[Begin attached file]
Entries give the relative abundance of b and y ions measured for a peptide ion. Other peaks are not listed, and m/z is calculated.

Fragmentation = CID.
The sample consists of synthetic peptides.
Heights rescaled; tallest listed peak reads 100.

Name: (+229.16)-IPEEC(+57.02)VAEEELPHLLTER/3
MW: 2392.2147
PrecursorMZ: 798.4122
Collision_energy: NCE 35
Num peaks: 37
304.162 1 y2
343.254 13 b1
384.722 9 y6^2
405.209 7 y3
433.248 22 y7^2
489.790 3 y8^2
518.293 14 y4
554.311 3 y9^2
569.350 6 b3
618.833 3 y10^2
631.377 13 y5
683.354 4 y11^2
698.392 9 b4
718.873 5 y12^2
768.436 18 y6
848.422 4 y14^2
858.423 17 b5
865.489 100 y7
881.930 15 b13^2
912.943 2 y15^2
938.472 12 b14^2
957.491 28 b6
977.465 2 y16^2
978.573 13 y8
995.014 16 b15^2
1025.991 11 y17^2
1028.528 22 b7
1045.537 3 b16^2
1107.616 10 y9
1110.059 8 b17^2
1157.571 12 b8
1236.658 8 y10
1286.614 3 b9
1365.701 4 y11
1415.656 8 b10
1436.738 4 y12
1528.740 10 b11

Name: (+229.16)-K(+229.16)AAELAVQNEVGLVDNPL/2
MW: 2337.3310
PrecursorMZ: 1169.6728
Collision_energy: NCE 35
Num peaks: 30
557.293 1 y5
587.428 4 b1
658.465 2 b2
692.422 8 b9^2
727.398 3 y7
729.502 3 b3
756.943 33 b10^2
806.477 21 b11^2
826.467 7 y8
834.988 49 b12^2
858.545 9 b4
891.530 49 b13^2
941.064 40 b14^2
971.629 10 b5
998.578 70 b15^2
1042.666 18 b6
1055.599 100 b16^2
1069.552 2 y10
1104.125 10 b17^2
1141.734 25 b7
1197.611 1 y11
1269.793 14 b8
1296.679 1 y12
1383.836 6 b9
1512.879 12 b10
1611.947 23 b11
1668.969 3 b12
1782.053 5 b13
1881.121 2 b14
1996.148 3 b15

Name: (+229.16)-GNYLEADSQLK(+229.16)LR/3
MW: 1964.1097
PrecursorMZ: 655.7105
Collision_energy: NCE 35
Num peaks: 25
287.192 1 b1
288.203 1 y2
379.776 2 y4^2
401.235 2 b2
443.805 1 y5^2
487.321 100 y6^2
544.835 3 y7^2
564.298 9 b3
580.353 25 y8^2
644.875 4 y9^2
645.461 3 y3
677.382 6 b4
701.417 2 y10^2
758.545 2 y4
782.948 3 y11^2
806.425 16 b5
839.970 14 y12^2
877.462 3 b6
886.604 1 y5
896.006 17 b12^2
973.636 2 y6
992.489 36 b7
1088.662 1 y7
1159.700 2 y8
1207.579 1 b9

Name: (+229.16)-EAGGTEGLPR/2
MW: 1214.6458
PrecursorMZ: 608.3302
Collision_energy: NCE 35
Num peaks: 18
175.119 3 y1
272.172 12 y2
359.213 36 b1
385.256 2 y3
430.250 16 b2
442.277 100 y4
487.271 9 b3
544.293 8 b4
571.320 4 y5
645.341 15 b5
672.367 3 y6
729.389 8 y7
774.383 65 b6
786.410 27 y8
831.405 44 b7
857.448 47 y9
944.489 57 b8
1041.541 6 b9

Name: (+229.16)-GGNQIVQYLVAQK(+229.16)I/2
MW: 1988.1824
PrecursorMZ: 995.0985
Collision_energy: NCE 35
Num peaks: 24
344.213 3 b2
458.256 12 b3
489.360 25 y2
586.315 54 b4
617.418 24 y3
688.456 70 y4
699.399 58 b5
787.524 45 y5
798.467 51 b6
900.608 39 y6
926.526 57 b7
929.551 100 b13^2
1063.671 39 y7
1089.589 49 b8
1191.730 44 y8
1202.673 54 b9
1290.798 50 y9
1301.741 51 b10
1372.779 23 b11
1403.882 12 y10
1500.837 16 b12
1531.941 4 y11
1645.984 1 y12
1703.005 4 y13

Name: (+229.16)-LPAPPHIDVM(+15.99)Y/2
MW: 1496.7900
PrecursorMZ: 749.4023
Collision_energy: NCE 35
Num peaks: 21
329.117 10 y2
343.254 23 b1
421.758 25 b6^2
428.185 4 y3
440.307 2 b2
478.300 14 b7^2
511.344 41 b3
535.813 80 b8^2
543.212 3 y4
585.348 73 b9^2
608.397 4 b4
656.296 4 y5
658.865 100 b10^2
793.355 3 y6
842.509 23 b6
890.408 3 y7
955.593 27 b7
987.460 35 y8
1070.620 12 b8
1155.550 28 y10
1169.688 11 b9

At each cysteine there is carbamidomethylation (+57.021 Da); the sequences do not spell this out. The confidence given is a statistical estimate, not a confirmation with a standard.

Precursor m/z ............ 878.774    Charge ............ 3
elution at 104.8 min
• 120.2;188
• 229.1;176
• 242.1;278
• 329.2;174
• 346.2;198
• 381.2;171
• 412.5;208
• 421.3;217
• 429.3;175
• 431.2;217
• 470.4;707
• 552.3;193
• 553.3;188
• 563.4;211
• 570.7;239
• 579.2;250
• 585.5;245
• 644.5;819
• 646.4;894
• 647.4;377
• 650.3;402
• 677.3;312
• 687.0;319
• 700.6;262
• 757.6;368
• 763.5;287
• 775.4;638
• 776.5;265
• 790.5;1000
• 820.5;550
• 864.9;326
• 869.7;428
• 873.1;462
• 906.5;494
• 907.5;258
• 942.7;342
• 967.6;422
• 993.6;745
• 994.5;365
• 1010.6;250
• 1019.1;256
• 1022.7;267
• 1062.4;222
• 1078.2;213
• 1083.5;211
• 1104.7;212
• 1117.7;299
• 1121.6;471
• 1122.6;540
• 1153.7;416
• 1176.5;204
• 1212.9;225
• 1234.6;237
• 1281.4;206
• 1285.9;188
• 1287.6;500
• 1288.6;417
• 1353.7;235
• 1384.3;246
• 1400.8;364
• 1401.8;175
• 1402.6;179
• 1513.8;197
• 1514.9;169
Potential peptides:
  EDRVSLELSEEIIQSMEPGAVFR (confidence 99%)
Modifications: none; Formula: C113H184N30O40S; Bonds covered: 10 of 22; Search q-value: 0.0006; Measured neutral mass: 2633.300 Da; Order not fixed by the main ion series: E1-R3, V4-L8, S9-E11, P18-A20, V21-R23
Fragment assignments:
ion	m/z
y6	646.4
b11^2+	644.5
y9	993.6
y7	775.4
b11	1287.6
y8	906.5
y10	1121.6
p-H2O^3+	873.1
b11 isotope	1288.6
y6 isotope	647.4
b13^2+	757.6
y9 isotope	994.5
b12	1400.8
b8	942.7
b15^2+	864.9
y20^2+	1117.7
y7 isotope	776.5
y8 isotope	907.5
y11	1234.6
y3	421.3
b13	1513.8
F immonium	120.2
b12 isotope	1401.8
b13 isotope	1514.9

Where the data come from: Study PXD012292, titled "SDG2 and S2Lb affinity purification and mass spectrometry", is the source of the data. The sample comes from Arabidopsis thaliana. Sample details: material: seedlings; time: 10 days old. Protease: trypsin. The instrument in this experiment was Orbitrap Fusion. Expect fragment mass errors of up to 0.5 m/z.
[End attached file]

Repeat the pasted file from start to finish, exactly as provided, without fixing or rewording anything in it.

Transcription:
Entries give the relative abundance of b and y ions measured for a peptide ion. Other peaks are not listed, and m/z is calculated.

Fragmentation = CID.
The sample consists of synthetic peptides.
Heights rescaled; tallest listed peak reads 100.

Name: (+229.16)-IPEEC(+57.02)VAEEELPHLLTER/3
MW: 2392.2147
PrecursorMZ: 798.4122
Collision_energy: NCE 35
Num peaks: 37
304.162 1 y2
343.254 13 b1
384.722 9 y6^2
405.209 7 y3
433.248 22 y7^2
489.790 3 y8^2
518.293 14 y4
554.311 3 y9^2
569.350 6 b3
618.833 3 y10^2
631.377 13 y5
683.354 4 y11^2
698.392 9 b4
718.873 5 y12^2
768.436 18 y6
848.422 4 y14^2
858.423 17 b5
865.489 100 y7
881.930 15 b13^2
912.943 2 y15^2
938.472 12 b14^2
957.491 28 b6
977.465 2 y16^2
978.573 13 y8
995.014 16 b15^2
1025.991 11 y17^2
1028.528 22 b7
1045.537 3 b16^2
1107.616 10 y9
1110.059 8 b17^2
1157.571 12 b8
1236.658 8 y10
1286.614 3 b9
1365.701 4 y11
1415.656 8 b10
1436.738 4 y12
1528.740 10 b11

Name: (+229.16)-K(+229.16)AAELAVQNEVGLVDNPL/2
MW: 2337.3310
PrecursorMZ: 1169.6728
Collision_energy: NCE 35
Num peaks: 30
557.293 1 y5
587.428 4 b1
658.465 2 b2
692.422 8 b9^2
727.398 3 y7
729.502 3 b3
756.943 33 b10^2
806.477 21 b11^2
826.467 7 y8
834.988 49 b12^2
858.545 9 b4
891.530 49 b13^2
941.064 40 b14^2
971.629 10 b5
998.578 70 b15^2
1042.666 18 b6
1055.599 100 b16^2
1069.552 2 y10
1104.125 10 b17^2
1141.734 25 b7
1197.611 1 y11
1269.793 14 b8
1296.679 1 y12
1383.836 6 b9
1512.879 12 b10
1611.947 23 b11
1668.969 3 b12
1782.053 5 b13
1881.121 2 b14
1996.148 3 b15

Name: (+229.16)-GNYLEADSQLK(+229.16)LR/3
MW: 1964.1097
PrecursorMZ: 655.7105
Collision_energy: NCE 35
Num peaks: 25
287.192 1 b1
288.203 1 y2
379.776 2 y4^2
401.235 2 b2
443.805 1 y5^2
487.321 100 y6^2
544.835 3 y7^2
564.298 9 b3
580.353 25 y8^2
644.875 4 y9^2
645.461 3 y3
677.382 6 b4
701.417 2 y10^2
758.545 2 y4
782.948 3 y11^2
806.425 16 b5
839.970 14 y12^2
877.462 3 b6
886.604 1 y5
896.006 17 b12^2
973.636 2 y6
992.489 36 b7
1088.662 1 y7
1159.700 2 y8
1207.579 1 b9

Name: (+229.16)-EAGGTEGLPR/2
MW: 1214.6458
PrecursorMZ: 608.3302
Collision_energy: NCE 35
Num peaks: 18
175.119 3 y1
272.172 12 y2
359.213 36 b1
385.256 2 y3
430.250 16 b2
442.277 100 y4
487.271 9 b3
544.293 8 b4
571.320 4 y5
645.341 15 b5
672.367 3 y6
729.389 8 y7
774.383 65 b6
786.410 27 y8
831.405 44 b7
857.448 47 y9
944.489 57 b8
1041.541 6 b9

Name: (+229.16)-GGNQIVQYLVAQK(+229.16)I/2
MW: 1988.1824
PrecursorMZ: 995.0985
Collision_energy: NCE 35
Num peaks: 24
344.213 3 b2
458.256 12 b3
489.360 25 y2
586.315 54 b4
617.418 24 y3
688.456 70 y4
699.399 58 b5
787.524 45 y5
798.467 51 b6
900.608 39 y6
926.526 57 b7
929.551 100 b13^2
1063.671 39 y7
1089.589 49 b8
1191.730 44 y8
1202.673 54 b9
1290.798 50 y9
1301.741 51 b10
1372.779 23 b11
1403.882 12 y10
1500.837 16 b12
1531.941 4 y11
1645.984 1 y12
1703.005 4 y13

Name: (+229.16)-LPAPPHIDVM(+15.99)Y/2
MW: 1496.7900
PrecursorMZ: 749.4023
Collision_energy: NCE 35
Num peaks: 21
329.117 10 y2
343.254 23 b1
421.758 25 b6^2
428.185 4 y3
440.307 2 b2
478.300 14 b7^2
511.344 41 b3
535.813 80 b8^2
543.212 3 y4
585.348 73 b9^2
608.397 4 b4
656.296 4 y5
658.865 100 b10^2
793.355 3 y6
842.509 23 b6
890.408 3 y7
955.593 27 b7
987.460 35 y8
1070.620 12 b8
1155.550 28 y10
1169.688 11 b9

At each cysteine there is carbamidomethylation (+57.021 Da); the sequences do not spell this out. The confidence given is a statistical estimate, not a confirmation with a standard.

Precursor m/z ............ 878.774    Charge ............ 3
elution at 104.8 min
• 120.2;188
• 229.1;176
• 242.1;278
• 329.2;174
• 346.2;198
• 381.2;171
• 412.5;208
• 421.3;217
• 429.3;175
• 431.2;217
• 470.4;707
• 552.3;193
• 553.3;188
• 563.4;211
• 570.7;239
• 579.2;250
• 585.5;245
• 644.5;819
• 646.4;894
• 647.4;377
• 650.3;402
• 677.3;312
• 687.0;319
• 700.6;262
• 757.6;368
• 763.5;287
• 775.4;638
• 776.5;265
• 790.5;1000
• 820.5;550
• 864.9;326
• 869.7;428
• 873.1;462
• 906.5;494
• 907.5;258
• 942.7;342
• 967.6;422
• 993.6;745
• 994.5;365
• 1010.6;250
• 1019.1;256
• 1022.7;267
• 1062.4;222
• 1078.2;213
• 1083.5;211
• 1104.7;212
• 1117.7;299
• 1121.6;471
• 1122.6;540
• 1153.7;416
• 1176.5;204
• 1212.9;225
• 1234.6;237
• 1281.4;206
• 1285.9;188
• 1287.6;500
• 1288.6;417
• 1353.7;235
• 1384.3;246
• 1400.8;364
• 1401.8;175
• 1402.6;179
• 1513.8;197
• 1514.9;169
Potential peptides:
  EDRVSLELSEEIIQSMEPGAVFR (confidence 99%)
Modifications: none; Formula: C113H184N30O40S; Bonds covered: 10 of 22; Search q-value: 0.0006; Measured neutral mass: 2633.300 Da; Order not fixed by the main ion series: E1-R3, V4-L8, S9-E11, P18-A20, V21-R23
Fragment assignments:
ion	m/z
y6	646.4
b11^2+	644.5
y9	993.6
y7	775.4
b11	1287.6
y8	906.5
y10	1121.6
p-H2O^3+	873.1
b11 isotope	1288.6
y6 isotope	647.4
b13^2+	757.6
y9 isotope	994.5
b12	1400.8
b8	942.7
b15^2+	864.9
y20^2+	1117.7
y7 isotope	776.5
y8 isotope	907.5
y11	1234.6
y3	421.3
b13	1513.8
F immonium	120.2
b12 isotope	1401.8
b13 isotope	1514.9

Where the data come from: Study PXD012292, titled "SDG2 and S2Lb affinity purification and mass spectrometry", is the source of the data. The sample comes from Arabidopsis thaliana. Sample details: material: seedlings; time: 10 days old. Protease: trypsin. The instrument in this experiment was Orbitrap Fusion. Expect fragment mass errors of up to 0.5 m/z.